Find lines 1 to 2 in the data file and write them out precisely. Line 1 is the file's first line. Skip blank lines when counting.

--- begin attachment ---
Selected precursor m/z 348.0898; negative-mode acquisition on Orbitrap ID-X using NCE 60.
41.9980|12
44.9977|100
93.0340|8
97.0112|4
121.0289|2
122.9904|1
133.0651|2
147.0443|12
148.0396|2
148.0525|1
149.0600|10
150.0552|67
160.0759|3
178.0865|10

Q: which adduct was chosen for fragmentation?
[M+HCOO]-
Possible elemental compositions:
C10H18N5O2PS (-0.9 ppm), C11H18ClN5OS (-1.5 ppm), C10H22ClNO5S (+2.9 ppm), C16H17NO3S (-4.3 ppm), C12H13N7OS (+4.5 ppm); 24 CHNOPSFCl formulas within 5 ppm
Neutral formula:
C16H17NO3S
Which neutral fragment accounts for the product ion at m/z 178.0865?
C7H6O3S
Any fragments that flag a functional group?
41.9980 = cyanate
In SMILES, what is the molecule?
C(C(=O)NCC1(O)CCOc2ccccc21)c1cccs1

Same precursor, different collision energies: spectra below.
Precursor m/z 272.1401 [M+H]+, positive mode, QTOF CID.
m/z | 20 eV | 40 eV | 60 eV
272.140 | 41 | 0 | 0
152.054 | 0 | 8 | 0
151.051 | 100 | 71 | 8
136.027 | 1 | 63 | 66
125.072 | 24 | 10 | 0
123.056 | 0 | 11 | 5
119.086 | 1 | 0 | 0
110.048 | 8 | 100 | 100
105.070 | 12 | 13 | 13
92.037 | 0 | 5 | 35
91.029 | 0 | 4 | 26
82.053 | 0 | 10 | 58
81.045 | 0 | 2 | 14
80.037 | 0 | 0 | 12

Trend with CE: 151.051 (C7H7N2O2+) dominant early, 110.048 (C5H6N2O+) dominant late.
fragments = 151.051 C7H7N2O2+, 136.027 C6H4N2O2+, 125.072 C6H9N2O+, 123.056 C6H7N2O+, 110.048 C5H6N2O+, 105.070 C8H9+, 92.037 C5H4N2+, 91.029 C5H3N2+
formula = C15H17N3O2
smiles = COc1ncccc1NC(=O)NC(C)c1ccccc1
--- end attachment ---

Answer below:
Selected precursor m/z 348.0898; negative-mode acquisition on Orbitrap ID-X using NCE 60.
41.9980|12